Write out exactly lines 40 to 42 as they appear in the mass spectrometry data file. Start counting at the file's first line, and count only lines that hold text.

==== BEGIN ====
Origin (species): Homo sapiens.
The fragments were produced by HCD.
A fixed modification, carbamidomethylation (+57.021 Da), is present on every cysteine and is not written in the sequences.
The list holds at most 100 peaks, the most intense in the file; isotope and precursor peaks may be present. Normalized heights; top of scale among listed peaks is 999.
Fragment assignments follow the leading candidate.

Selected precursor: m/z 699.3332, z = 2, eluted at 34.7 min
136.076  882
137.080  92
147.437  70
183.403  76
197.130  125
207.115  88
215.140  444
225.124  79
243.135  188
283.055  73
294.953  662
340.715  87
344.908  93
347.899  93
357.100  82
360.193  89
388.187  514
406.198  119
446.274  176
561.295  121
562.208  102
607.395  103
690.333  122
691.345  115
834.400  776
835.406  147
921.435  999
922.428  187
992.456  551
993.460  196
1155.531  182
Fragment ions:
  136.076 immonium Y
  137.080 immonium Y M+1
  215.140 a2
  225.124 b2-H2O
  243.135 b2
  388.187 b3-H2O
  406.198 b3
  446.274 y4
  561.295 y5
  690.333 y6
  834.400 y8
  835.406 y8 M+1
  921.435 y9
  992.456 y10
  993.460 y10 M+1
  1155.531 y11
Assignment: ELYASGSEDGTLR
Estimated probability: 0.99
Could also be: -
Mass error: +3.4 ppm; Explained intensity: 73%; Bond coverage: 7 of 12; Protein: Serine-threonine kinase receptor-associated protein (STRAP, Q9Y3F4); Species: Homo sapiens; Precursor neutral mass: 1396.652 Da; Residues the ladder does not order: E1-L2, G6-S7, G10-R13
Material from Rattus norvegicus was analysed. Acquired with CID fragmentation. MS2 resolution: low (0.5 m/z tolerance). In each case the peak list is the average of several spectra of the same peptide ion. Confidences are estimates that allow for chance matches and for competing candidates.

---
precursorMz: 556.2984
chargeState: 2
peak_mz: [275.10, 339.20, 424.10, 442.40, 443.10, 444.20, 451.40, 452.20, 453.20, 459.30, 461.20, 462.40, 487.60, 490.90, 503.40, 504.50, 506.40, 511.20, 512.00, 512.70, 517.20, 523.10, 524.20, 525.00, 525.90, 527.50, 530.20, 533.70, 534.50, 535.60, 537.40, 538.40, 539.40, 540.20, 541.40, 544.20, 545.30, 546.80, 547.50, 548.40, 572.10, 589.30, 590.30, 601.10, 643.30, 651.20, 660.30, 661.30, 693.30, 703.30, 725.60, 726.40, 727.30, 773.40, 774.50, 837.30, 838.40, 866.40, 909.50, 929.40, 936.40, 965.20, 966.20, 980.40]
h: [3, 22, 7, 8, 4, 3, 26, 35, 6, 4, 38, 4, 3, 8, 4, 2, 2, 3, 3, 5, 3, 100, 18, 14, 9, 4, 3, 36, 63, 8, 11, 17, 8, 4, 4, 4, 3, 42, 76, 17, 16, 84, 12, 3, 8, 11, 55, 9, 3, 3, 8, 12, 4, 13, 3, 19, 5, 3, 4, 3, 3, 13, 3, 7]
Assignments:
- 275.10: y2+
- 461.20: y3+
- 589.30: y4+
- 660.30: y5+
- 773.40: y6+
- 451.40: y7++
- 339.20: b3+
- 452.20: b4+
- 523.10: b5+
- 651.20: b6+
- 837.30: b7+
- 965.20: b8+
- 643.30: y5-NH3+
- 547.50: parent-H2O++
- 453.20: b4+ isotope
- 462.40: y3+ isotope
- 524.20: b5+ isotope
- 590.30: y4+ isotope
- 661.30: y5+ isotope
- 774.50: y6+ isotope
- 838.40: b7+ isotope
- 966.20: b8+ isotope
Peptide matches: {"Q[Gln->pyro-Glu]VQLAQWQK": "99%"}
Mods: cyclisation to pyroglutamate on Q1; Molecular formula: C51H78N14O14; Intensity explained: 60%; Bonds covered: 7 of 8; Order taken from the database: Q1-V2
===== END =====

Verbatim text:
  137.080 immonium Y M+1
  215.140 a2
  225.124 b2-H2O